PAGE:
I know I want to jump.
I don’t know if I want to die.
I feel compelled.
I think I might need to be in hospital.
I think there might be nothing wrong with me.
I am out of Home Treatment for only 8 days before they are sourcing a bed for me.
The next day I am in hospital. I am in a different room but it looks the same as last time.
I’m not sure if I am all that ill. I think I might be a fraud.
The agitation begins to morph into an intense pain, a childbirth of emotion.
I have made a massive mistake. I beg to home.
No one will let me go home.
Please, nurse, please. Please let me go home. I am howling. I don’t care who hears me. She looks stricken.
It will be OK. You know the first few days are the hardest.
Yes, but I’m lonely. I’m so lonely. There are two men here for every woman. Two of the women will not/cannot speak. The other two are going home in three days. I am so alone.
Please let me go home, doctor.
You know what will happen if you try.
The two women cling on the face of discharge. I grow to care about them deeply. They are suffering greatly not just from mental health problems but from complex mixes of domestic violence, bereavement issues, drug problems, caring responsibilities. I find myself wanting to help them, knowing I am slipping into my historical “helping” role.
The staff warn me against this. Tom warns me against it.
I am supposed to focus on myself.
I try not to call Tom before work every day, although my very worst times are from 5.30am until I can get some diazepam at 8.30am. I it would be selfish, sending him off to work worried sick about me.
I crack. Please, Tom, please come and rescue me.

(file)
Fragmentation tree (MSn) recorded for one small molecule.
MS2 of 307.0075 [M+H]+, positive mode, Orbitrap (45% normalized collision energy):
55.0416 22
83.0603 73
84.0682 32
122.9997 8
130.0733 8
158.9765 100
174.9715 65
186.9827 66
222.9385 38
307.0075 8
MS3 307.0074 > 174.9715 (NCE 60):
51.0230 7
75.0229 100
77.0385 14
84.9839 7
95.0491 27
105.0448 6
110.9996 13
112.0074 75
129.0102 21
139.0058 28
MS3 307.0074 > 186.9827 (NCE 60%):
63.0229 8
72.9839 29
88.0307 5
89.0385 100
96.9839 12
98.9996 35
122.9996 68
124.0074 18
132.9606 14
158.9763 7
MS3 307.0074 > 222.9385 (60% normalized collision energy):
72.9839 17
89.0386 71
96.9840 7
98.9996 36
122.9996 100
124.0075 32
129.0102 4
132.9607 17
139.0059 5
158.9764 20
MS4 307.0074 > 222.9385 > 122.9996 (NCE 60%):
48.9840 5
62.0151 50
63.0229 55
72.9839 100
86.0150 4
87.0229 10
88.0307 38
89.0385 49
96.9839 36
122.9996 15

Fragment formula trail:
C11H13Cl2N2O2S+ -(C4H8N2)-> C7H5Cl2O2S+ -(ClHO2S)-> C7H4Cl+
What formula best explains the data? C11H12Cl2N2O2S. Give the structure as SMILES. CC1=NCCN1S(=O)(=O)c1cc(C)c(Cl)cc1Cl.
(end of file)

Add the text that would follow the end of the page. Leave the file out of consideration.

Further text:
Darling, I am trying to rescue you, just in a different way.
All I can do is try to take my life in here. I try hoard my lithium. I am so angry that I fail. I hate them all, I hate my favourite nurse, I don’t want to be talked to or touched. I sleep in the shower because I don’t want anyone to look at me through the door.
My mind races.
I tell the nurses that if they don’t let me out I will abscond, that being out in London on my own with only my battery-depleted phone in my flip flops will place me at greater risk than simply just letting me go home.
Now I am not allowed out with nurses.
I watch the door. I try to get away when I’m being escorted back from fitness group on another ward but the escort is too canny. The next day I stand by the nurses’ desk, looking from the open door (it shouldn’t be open, not at all) to my slightly sprained ankle in its flimsy purple flip flop. I don’t know if I can even make it down the stairs. I hesitate too long.
I throw myself against the frustrations of not being sectioned, yet not being free. Some crazed part of me kind of wishes I actually was sectioned so I would not have to constantly throw myself against uncertain boundaries. If it it’s going to happen, put me out of my fucking misery then. Just do it and get it out of the fucking way.
For this I am accused on Twitter of seeing being sectioned as a badge of honour, of wanting to add sectioning to my “bucket list”. I block people but it hurts, this wilful misunderstanding of a person in such distress.
The childbirth lessens but the afterpains twinge on.
I have one friend. Just one. She sleeps most of the day. The activities are not well organised. I am very alone.
My psychologist comes to visit. It takes every ounce of my will not to beg her to take her with me when she leaves. She cautions me about spending too much of my time and energy trying to help other people. As she leaves she sees me rubbing my friend’s back as she sobs at the nurses’ desk, bent double in her hospital PJs.
I draw up a manifesto in purple fountain pen. I will do anything to go home. Anything. I will take cabs back and forth to Home Treatment Team. I will place a tracker on my phone so it will ping Tom when I arrive at HTT and home again. Tom will manage a my medicines. I will call HTT in the afternoon after seeing them in the morning.